Pickers stand still. An Amazon robot brings the correct pod across to the picker, who has a screen on their left showing the next item to be picked, from a given shelf. The screen clearly shows a photo of the item too. Once the picker has taken it from a shelf (a couple of seconds), they scan the code on the item, which tells the picker if the correct item has been selected. Our tour guide said mistakes are very rare, “I might have picked the wrong item once a week” she said.

The items are placed in a black plastic box, which then joins a conveyor belt running around the warehouse, about 4 metres high. We were in the 4th building in Luton, and there were 3 floors in just this building.

Once items are picked from a pod, the pod is whisked away, a new pod arrives, and a new item appears on the screen.

Packing

The black boxes are then sent to a packer, who is told which size box or envelope (or none at all) to use. With more labels and more scanning, the error rates are very low.

Wrapped items are then put on another conveyor belt where an address label is stuck to the parcel. Every packed item on the conveyor belt were totally uniform, with the Amazon smile pointing the same way and none were upside down.

Customer first

Inside the large caged area of the warehouse are thousands of pods moving around, being transported by the Amazon robots. Some are being sent to be packed with more stock and some to be picked for customer orders. There are no people inside the cage. When two robots want to go the same way, the one who is about to fulfil a customer order has right of way over a pod to be restocked.

Out of stock

The picking process is so efficient, and yet constantly being tweaked. A week before we arrived, the system had been upgraded to allow multiple, same items being stored on the same shelf.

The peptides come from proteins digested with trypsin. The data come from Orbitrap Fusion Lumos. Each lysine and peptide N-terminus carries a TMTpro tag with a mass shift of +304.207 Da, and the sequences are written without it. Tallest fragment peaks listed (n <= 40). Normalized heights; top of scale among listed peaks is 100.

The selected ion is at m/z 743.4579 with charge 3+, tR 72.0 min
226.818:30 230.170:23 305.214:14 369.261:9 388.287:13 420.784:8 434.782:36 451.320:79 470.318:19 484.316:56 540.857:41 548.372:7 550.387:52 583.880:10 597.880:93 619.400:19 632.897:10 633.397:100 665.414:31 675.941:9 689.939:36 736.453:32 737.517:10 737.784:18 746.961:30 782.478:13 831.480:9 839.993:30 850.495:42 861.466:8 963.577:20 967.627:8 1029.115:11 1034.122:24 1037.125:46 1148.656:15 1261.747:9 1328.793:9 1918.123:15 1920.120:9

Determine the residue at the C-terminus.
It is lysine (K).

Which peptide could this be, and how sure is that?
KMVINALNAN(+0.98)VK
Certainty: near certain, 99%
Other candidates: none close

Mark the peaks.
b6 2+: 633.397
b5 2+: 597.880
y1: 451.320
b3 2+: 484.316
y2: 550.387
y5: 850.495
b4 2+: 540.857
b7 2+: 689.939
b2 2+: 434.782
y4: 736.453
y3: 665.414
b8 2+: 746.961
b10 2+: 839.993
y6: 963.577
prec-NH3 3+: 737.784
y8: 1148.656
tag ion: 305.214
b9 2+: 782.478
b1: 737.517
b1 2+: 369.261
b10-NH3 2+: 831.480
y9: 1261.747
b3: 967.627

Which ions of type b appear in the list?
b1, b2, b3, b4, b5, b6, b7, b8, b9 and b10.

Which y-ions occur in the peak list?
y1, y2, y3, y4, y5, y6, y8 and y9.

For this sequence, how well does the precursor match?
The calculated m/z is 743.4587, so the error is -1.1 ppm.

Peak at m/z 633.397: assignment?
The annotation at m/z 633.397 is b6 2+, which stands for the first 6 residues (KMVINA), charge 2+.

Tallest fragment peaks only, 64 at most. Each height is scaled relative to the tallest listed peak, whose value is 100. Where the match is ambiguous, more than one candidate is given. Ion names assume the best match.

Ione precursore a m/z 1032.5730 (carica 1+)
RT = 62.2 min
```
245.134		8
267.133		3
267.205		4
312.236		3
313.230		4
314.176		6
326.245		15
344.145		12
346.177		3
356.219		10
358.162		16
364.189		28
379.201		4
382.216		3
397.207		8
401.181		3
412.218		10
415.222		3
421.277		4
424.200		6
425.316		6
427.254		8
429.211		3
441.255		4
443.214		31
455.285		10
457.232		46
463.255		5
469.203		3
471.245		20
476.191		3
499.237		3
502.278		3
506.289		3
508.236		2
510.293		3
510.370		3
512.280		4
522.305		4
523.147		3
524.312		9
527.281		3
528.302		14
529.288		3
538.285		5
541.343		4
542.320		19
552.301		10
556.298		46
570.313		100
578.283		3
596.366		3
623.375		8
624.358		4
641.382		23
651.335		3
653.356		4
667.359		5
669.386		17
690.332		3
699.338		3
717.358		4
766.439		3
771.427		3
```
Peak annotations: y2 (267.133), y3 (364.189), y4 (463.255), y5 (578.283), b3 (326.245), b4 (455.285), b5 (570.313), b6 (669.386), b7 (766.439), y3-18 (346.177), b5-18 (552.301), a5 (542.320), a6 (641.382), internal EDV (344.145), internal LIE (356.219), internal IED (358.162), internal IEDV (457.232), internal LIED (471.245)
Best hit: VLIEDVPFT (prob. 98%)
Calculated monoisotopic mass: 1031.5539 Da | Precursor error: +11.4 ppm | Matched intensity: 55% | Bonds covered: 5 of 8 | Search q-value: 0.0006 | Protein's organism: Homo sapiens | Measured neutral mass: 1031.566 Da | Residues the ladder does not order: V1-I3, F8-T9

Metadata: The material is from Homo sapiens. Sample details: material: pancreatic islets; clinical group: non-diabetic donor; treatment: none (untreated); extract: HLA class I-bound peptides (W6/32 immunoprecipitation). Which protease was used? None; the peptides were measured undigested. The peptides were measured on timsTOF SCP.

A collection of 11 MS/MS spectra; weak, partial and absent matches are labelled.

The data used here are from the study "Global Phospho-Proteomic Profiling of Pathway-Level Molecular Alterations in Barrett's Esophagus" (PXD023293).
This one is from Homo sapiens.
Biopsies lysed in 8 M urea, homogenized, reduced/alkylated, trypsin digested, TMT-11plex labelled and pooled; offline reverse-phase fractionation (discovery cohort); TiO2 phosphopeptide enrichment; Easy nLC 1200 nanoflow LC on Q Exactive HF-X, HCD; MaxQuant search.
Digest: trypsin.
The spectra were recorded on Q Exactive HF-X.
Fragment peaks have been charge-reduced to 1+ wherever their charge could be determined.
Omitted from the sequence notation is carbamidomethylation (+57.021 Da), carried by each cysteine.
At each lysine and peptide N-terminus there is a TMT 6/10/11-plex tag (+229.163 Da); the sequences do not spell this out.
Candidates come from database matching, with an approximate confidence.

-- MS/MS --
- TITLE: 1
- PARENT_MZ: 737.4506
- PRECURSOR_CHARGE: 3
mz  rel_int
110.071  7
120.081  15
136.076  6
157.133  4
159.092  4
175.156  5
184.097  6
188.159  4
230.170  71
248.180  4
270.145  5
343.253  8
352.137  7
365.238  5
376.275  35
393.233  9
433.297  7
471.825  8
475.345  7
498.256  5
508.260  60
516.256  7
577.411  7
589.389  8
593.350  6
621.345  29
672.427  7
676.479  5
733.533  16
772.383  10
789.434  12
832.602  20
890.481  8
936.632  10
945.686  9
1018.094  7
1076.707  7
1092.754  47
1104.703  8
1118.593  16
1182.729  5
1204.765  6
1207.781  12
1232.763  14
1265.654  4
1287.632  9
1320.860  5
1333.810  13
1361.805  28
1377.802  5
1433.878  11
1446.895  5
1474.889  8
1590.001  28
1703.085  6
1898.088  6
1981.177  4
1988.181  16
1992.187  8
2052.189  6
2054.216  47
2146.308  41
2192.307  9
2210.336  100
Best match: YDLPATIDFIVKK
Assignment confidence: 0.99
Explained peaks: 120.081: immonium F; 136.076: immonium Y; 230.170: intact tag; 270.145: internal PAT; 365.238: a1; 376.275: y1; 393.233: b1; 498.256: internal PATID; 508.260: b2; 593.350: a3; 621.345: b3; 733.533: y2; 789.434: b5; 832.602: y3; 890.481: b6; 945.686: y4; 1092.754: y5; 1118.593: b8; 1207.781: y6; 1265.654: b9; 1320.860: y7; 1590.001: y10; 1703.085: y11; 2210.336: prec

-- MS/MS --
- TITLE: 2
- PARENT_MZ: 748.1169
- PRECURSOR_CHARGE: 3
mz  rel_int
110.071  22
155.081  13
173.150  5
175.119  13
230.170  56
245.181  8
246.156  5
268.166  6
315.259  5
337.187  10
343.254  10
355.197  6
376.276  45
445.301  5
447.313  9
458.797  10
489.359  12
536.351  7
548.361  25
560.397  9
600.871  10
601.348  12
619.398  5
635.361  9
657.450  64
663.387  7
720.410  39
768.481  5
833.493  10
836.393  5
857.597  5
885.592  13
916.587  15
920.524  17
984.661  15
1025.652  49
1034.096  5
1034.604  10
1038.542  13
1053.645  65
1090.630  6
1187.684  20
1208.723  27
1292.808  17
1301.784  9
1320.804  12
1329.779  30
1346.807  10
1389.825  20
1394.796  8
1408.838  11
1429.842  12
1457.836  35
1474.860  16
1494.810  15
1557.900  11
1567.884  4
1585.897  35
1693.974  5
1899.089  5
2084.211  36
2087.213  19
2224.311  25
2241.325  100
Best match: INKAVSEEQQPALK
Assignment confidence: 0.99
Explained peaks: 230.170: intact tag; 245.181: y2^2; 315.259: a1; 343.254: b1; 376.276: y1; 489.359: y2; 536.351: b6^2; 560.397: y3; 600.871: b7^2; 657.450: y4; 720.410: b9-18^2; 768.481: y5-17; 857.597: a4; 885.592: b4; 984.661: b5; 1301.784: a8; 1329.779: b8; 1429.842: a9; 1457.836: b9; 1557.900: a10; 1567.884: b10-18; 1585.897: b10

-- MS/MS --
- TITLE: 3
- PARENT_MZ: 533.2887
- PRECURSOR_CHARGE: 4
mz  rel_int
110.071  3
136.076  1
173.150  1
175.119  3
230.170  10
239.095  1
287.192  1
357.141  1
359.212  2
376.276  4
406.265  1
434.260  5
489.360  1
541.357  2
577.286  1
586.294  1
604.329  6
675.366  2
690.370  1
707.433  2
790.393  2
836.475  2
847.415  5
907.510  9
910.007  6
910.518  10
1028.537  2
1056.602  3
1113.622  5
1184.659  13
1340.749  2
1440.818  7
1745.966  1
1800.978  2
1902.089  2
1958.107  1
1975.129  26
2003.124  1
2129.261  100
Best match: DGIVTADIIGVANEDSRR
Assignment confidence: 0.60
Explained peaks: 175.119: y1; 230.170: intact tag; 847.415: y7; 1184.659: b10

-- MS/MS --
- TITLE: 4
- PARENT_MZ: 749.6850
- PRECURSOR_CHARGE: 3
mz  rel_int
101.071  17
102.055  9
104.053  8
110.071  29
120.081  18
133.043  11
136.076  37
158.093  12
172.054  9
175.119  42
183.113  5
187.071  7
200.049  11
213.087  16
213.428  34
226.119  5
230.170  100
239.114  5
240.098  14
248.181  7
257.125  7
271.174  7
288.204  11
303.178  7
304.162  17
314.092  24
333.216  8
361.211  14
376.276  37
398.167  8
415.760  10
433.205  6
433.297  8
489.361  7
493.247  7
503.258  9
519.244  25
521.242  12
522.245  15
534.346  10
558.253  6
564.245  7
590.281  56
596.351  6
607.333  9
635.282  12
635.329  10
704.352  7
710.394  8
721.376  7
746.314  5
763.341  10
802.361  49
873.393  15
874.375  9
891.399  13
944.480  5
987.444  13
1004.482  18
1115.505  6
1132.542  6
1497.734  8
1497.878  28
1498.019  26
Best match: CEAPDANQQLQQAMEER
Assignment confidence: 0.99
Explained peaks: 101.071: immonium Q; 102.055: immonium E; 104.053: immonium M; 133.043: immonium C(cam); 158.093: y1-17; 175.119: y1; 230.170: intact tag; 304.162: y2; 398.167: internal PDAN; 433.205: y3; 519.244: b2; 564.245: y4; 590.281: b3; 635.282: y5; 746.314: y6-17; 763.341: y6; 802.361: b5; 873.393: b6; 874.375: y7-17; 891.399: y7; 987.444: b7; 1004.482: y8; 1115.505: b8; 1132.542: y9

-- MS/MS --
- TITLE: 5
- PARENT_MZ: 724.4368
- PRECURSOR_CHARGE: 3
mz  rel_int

If a customer orders multiple items from Amazon in one order, but Luton doesn’t have all the items, Amazon will ship remaining items from other fulfilment centres to Luton. One these items are transported from say, Manchester, they are stocked in a pod as usual, until the full order is available from Luton, and then they are picked.

Thinking beyond retail

The tour was eye opening, to show what can be achieved through robotic automation and people together. There are 2,000 Amazon robots on site, recharging themselves when necessary. Amazon still needs 1,200 people to pick items.

A friend who works for Amazon’s AWS (Web Services) division comments how everything, everything, within Amazon’s data centres and support needs to be automated. His teams must not use manual processes – they have to script them from the start in an easily  repeatable way.

During the factory tour, I kept thinking about other industries, such as banking, or insurance, which are struggling to implement automated processes – and they don’t have usually have anything physical to move around like Amazon does.

You can book a tour of an Amazon fulfilment centre here.